# Show that $\mathfrak{o}(2l+1)$ coincides with its derived algebra

Let $$\mathfrak{o}(2l+1)$$ the (odd) orthogonal Lie algebra defined as the Lie algebra of matrices $$x$$ such that $$sx+x's=0$$ ($$x'$$ is the transpose), where

$$s=\begin{pmatrix} 1 & 0 & 0 \\ 0 & 0 & I_l\\ 0 & I_l & 0 \end{pmatrix}.$$

I want to show that $$\mathfrak{o}(2l+1)\subseteq [\mathfrak{o}(2l+1),\mathfrak{o}(2l+1)]$$.

From the definition it is not hard to find a basis of $$\mathfrak{o}(2l+1)$$ as vector space, so one strategy is to compute the brackets of the elements of the basis in order to find that all of them can be expressed in terms of brackets of the basis. This is not conceptually hard but it's certainly tedious, so my question is the following:

Is there a more conceptual way to show $$\mathfrak{o}(2l+1)\subseteq [\mathfrak{o}(2l+1),\mathfrak{o}(2l+1)]$$ using the implicit definition of the algebra?

## 1 Answer

It is sufficient to notice that this algebra is semisimple, which may be verified by checking that its Killing form is nondegenerate. Of course this requires some computation also. Another route is to find a Cartan subalgebra and the corresponding root system. This is done in many textbooks in Lie theory. I would be very happy to learn about a way to get the desired result with no computations at all, but I'm affraid this may be impossible.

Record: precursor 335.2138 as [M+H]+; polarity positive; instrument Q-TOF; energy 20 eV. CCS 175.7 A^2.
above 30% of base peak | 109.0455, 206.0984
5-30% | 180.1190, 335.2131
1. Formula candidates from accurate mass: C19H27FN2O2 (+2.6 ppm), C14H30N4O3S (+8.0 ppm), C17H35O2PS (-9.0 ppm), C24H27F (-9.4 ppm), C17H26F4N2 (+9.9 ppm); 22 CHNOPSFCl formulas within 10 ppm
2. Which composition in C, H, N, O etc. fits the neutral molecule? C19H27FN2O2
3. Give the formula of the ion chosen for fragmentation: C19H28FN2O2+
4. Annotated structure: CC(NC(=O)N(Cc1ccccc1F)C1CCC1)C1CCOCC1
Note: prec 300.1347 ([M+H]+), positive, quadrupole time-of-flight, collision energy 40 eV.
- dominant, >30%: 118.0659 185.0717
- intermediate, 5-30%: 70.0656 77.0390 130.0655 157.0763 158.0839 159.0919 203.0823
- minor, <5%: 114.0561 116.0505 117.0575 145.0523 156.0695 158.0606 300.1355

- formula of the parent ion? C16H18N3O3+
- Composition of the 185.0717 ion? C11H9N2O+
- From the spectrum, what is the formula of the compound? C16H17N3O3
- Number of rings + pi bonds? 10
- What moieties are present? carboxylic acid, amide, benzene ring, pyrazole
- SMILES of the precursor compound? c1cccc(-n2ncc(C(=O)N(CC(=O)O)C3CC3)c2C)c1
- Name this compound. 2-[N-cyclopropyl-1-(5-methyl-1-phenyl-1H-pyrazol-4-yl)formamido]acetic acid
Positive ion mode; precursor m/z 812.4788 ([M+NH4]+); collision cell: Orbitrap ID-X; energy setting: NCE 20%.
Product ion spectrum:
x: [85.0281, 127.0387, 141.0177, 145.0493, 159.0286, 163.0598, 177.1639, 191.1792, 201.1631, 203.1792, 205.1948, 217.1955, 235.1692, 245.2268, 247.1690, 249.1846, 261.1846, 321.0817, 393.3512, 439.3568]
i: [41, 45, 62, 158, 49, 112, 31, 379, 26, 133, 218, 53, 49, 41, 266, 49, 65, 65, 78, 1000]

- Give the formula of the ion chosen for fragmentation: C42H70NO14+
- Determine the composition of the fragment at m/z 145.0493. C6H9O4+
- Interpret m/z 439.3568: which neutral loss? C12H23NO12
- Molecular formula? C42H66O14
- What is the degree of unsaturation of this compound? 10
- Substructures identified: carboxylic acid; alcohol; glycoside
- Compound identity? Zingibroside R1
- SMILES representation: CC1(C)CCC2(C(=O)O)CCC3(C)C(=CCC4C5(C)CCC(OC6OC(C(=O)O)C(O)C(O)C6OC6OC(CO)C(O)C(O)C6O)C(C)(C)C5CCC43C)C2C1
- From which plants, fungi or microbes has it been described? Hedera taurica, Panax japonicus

Another way to show that the algebra is semisimple would be to construct any nondegenerate invariant bilinear form - and it is obvious that the Hilbert-Schmidt form does the job. Then you know that it is reductive, so it remains to show that the center is trivial.

• Why is it sufficient to notice that this algebra is semisimple? Semisimple means that it has $0$ radical or equivalently no proper abelian ideals. I'm afraid I can't see the connection – Javi Jun 12 at 14:56
• Dear Javi, the following conditions are equivalent for a finite-dimensional Lie algebra $\mathfrak g$: (1) $\mathfrak g$ is a direct sum of some simple Lie algebras, (2) Killing form of $\mathfrak g$ is nondegenerate, (3) $\mathfrak g$ has no solvable ideals, (4) $\mathfrak g$ has no abelian ideals, (5) $\mathfrak g$ is reductive with trivial center. Among implications between these five conditions, proofs of some are simple exercises. On the other hand proofs of some of the other implications require considerable amount of Lie theory (which can be found in textbooks). – Blazej Jun 12 at 19:37
• It is a fact that if $\mathfrak g$ is a semisimple Lie algebra, then $[\mathfrak g, \mathfrak g] = \mathfrak g$ (it is a nice exercise to find a counterexample for the converse statement). I agree that this fact may not be immediately obvious if you start with the definition (3) or (4) of semisimplicity, but can you see it if you start from the definition (1)? – Blazej Jun 12 at 19:41